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Shinichi “Sonny” Chiba, the Japanese action movie icon and martial artist who also starred in Hollywood films like Kill Bill and The Fast and the Furious: Tokyo Drift, has died. He was 82.
Chiba’s manager, Keya Morgan, confirmed his death to The Hollywood Reporter and described Chiba as a “martial arts legend unsurpassed by any other in Japanese history.” Morgan went on to say, “His unique talents, charisma and mastery of the martial arts will live on for eternity.”
Late Thursday, Japan’s state broadcaster NHK attributed Chiba’s death to complications related to COVID-19.
An enduringly popular figure in Japanese cinema since the 1960s, Chiba rose to prominence for his extreme violence martial arts movies that became cult favorites in the west with devotees such as Quentin Tarantino and Keanu Reeves.
Born in Sadaho Maeda, Fukuoka prefecture, in 1939, Chiba first made his mark in TV and film after joining Toei Studios in 1959, where he took the stage name Shinichi Chiba. The action star’s decades-long career spanned countless projects, beginning in the early ’60s. That includes his debut as the lead in superhero series Seven Color Mask and the supporting role of an ex-reporter in the 1968 detective series Key Hunter. Throughout the ’60s, ’70s and ’80s, Chiba remained a busy actor, appearing in multiple titles a year.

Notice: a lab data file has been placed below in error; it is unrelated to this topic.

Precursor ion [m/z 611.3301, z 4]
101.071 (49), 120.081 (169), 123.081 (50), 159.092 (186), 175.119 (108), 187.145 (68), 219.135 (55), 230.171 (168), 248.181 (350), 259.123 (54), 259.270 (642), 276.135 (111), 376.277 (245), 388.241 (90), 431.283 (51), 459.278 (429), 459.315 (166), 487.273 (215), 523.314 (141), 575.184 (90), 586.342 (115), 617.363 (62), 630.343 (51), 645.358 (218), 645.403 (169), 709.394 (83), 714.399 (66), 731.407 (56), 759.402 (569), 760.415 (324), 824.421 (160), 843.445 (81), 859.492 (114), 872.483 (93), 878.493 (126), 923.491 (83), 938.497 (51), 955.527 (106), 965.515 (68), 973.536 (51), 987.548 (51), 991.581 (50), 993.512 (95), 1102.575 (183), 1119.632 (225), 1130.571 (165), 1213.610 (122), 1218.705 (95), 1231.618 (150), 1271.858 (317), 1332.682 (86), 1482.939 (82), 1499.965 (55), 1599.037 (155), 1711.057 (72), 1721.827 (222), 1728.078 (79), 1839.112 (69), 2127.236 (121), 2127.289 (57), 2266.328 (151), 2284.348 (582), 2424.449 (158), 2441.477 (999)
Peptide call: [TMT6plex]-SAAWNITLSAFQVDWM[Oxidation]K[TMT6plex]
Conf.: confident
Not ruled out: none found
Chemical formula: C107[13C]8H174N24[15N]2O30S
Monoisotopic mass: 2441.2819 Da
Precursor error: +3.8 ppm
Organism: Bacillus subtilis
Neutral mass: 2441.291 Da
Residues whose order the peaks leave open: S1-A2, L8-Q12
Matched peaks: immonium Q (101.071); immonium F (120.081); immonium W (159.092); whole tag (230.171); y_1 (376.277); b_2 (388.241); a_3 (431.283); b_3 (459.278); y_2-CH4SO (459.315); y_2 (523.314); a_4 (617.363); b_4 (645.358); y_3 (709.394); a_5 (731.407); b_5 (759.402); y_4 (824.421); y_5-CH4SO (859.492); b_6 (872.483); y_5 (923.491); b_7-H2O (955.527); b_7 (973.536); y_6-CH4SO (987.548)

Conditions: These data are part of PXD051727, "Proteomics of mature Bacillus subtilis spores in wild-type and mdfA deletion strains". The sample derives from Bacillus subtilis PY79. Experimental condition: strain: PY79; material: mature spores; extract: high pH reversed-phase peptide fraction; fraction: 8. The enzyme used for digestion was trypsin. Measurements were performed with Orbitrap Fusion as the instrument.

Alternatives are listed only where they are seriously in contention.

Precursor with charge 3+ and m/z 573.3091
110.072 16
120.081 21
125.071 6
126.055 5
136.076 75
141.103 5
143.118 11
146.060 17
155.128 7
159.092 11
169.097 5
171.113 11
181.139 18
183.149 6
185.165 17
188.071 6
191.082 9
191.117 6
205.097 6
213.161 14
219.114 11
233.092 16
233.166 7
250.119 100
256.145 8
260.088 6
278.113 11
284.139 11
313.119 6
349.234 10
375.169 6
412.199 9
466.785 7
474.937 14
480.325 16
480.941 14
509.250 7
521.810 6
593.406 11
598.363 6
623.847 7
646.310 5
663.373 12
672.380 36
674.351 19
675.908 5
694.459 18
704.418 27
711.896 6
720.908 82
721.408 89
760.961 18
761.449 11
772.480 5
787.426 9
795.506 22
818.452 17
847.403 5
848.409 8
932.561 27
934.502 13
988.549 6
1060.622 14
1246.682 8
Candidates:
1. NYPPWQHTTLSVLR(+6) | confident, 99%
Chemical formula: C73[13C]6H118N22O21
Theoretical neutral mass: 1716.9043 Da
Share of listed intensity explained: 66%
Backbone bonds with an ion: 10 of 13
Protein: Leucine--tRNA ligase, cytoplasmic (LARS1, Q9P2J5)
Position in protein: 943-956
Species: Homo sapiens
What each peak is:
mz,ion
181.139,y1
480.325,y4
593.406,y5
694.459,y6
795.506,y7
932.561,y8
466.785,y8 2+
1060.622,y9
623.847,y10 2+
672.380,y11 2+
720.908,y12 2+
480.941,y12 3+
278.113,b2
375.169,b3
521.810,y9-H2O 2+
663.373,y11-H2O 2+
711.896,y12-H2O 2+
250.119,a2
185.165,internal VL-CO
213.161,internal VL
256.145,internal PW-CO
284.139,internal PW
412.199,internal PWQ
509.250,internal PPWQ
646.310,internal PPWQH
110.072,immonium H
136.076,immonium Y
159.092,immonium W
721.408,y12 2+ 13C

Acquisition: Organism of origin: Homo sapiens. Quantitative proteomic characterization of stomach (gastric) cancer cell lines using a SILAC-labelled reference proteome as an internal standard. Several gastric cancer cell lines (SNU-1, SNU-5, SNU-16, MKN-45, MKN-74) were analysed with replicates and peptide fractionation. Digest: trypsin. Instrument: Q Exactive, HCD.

In the 1970s he became an international breakout star thanks to gangster martial arts film The Street Fighter, where he appeared in the lead role of Takuma (Terry) Tsurugi. Released in the U.S. by New Line Cinema, the film earned an X-rating due to its level of violence and spurred several sequels and spinoffs in which Chiba appeared. A year before that, he starred in 1973’s Battles Without Humanity: Deadly Fight in Hiroshima, which, as with Street Fighter, allowed him to show off his martial arts expertise.
Chiba worked on several notable American titles, including the one he is perhaps most famous for — Quentin Tarantino’s Kill Bill Vol. 1 and Vol. 2. He starred as Hattori Hanzo, owner of a sushi restaurant and a retired samurai who crafts a sword for Uma Thurman’s character. Chiba’s role is a nod to one he played in the 1980s Japanese TV series Shadow Warriors. In Tarantino’s 1993 romantic crime movie True Romance, Christian Slater’s character Clarence Worley also sneaks off to a triple feature of Chiba’s Street Fighter films.
In 2006, he also appeared in the third installment of the Fast and Furious franchise, The Fast and the Furious: Tokyo Drift, in which he also played a gangster, Yakuza boss Kamata, an uncle of the movie’s main villain.
Chiba attended Nippon Sport Science University in 1957 and after studying under a karate master earned a first-degree black belt before acquiring a fourth-degree belt two decades later, along with additional black belts in ninjutsu, shorinji kempo, judo, kendo and goju-ryu karate. In 1970, he launched Japan Action Club, now known as Japan Action Enterprise, in an effort to raise the level of martial arts techniques and sequences used in big- and small-screen projects.
Additionally, Chiba appeared in a stage play of Resident Evil, and had lead and supporting roles throughout his career in The Executioner, Bullet Train, Virus, The Bodyguard, Messages From Space, Drifting Detective: Tragedy in the Red Valley and Golgo 13.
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